There were no Phone/Fax numbers or email ids under the heading ‘Finding Contact Information’. There was no mention of ‘BSNL’ anywhere on the page. It was clear case of copy/paste…

The following items were listed under the heading ‘To find contact information’:

1.   Navigate to the Contact Us page.
2.   Click the hyperlink for the communication channel that you want to use.
3.   Follow the on-screen instruction.

I navigated to the ‘Contact Us’ page.  The page had two items. The first one was ‘Selfcare Portal Help’. I clicked it. Nothing happened.  The second item read, ‘Dataone Broadband’. I clicked this too with the same result. I wondered when the page was last updated. For instance, ‘Dataone’ is no more the brand id of BSNL Broadband service. Similarly, its Mobile Phone service is, perhaps, not ‘Cellone’ any more.  

I looked at the Copyright information. It said the solution is copyrighted to Oracle Corporation. Holy Cow! Sorry, ‘Cow’ could be a dangerous term to use in these times in my country. Holy Christ! Could Oracle Corporation produce garbage like this? I am sure that BSNL must have paid through its nose for this sickening solution.

I was too exhausted to go any further with my experiments with BSNL portal. I was more or less convinced that BSNL created its customer care portal simply because it was fashionable to do so.  Customer tries it. Finds it does not work. He tries again. Some go mad trying. Some die trying. Some others like me quit at the nick of time and save themselves from serious harms…


Tail Piece

This morning, I measured the speed of my broadband connection. The reading showed 3.6 Mbps! Really! But, my connection was supposed to have a maximum speed of just 2 Mbps. Well…That is BSNL. Truly, “BSNL Best Hai Mere Liye”.  

I have since been told by a friend that Service Id is actually the phone number! When would BSNL start speaking plain English?

Read more articles by the author here

Wednesday, 29 July 2015

What is Killing BSNL? - An Inquiry

“If you want something you’ve never had, you must be willing to do something you’ve never done.”
-Thomas Jefferson

My mobile phone rings. I am inside the house. I grab the phone and run out. It is the only way I can hope to connect with the caller. Outside I press the ’Answer’ button and shout ‘hello’. I hear nothing from the other end. I look at the phone screen. It shows ‘connected’. I disconnect and return the call. A recorded message tells me that the mobile number does not exist. I make another attempt. This time the message on my screen says, 'Radio Path Unavailable'. I do not go back into the house but wait for the caller to make another attempt. He does. The phone rings. This time we are fortunate. We speak for a few seconds. Suddenly, the line goes quiet. The call drops. It is an important call. I continue my wait outside. After two or three more call drops and muttered curses, we finish the call. Night or day, rain or shine, every time my mobile rings, this happens. I am a BSNL mobile customer…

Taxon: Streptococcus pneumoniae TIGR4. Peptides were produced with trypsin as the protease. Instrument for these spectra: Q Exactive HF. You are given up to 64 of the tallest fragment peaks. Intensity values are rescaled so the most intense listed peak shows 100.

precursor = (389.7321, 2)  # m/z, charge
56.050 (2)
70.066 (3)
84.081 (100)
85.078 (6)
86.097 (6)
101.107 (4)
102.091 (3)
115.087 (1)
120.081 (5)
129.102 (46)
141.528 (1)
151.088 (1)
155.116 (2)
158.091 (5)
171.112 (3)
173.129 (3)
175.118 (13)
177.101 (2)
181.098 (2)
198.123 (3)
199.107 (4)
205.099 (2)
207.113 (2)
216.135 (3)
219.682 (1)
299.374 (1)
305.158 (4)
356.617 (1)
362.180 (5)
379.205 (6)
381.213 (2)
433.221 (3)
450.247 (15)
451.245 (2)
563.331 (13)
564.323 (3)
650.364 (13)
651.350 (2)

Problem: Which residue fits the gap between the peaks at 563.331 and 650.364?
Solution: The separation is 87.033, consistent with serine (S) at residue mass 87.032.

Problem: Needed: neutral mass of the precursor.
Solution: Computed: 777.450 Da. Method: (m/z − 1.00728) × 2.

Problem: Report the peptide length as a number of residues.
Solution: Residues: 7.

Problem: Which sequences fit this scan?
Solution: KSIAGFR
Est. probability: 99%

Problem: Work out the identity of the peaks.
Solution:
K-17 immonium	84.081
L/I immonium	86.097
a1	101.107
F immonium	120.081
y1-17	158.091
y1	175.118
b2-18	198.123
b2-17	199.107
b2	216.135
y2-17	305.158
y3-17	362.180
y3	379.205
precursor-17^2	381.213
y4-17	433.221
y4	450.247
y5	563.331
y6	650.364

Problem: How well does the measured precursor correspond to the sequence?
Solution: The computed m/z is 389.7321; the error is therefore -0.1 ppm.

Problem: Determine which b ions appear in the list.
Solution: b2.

Some time back, I read in the Hindu daily a news item on call drops and network problems faced by BSNL mobile customers in Kerala. It quoted a senior executive of BSNL saying that the Circle was taking steps to mitigate the problems by upgrading systems and installing more towers.  However, the same report carried the response of another BSNL executive saying that there was nothing wrong with the network and everything was hunky dory. I wonder why this guy is so utterly oblivious of the can of worms on which he sits.

“Why can’t they eat cake?” asked Marie Antoinette, the last queen of France, when the starving millions of France cried for bread. The aftermath was the French Revolution (1787-1799) and the brutal killing of the queen. In January this year, BSNL lost a whopping 12.37 lakh mobile phone customers. In March 2015, the surrender figure was 3.7 lakh.  This was against nearly one crore mobile phones added to the system that month by other service providers. Does the company really have grasp of the ground realities?

This post seeks to take a brief review of the reasons and realities of the present sorry state of affairs in BSNL.

The Amazing Story of Indian Telecom

The Telephone came into existence on March 10, 1876, thanks to five years of painstaking research by its inventor Alexander Graham Bell. In India, the first manual telephone exchange came up in Kolkata in 1882. Nothing spectacular happened for the next one hundred odd years. In 1994, India had just eighty lakh telephone connections with twenty-five lakh people in the waiting list. The tele-density (number of telephones per population of 100) stood at 0.80% against the global average of 10%. 

The Department of Telecommunication was the nation's sole telecom service provider. Fixed line was the technology available.  Then National Telecom Policy of 1994 changed he scene. Government monopoly over telecom ended with the entry of private players. The New Telecom Policy of 1999 triggered a dream run for the Indian Telecom. Indian Telecom grew surpassing the most ambitious forecasts. As at the close of March 2015, the number of telephone connections in India stood at 99.65 Crore (Wireless: 96.99; Wire line: 2.66).  India’s overall tele-density reached 79.38 (Wireless: 77.26; Wire line: 2.12). The country has achieved a one hundred-fold increase in its tele-density in just fifteen years.  This became possible thanks mainly to the entry of mobile technology.

With several big private players in the market, competition in the telecom sector soon turned aggressive. The Department of Telecom became just one of the operators competing for market share. With the proclaimed objective of making the Department of Telecom more autonomous and efficient to meet the challenges from the private operators, the government converted the Telecom Services arm of the Department into a Company. Thus, Bharat Sanchar Nigam Limited (BSNL) took birth on October 1, 2000. The expectations were huge. The fanfare was rousing. Unfortunately, fifteen years later the glamour has disappeared and the applauses have died down.  Today, BSNL is not even a major player in the Indian Telecom arena…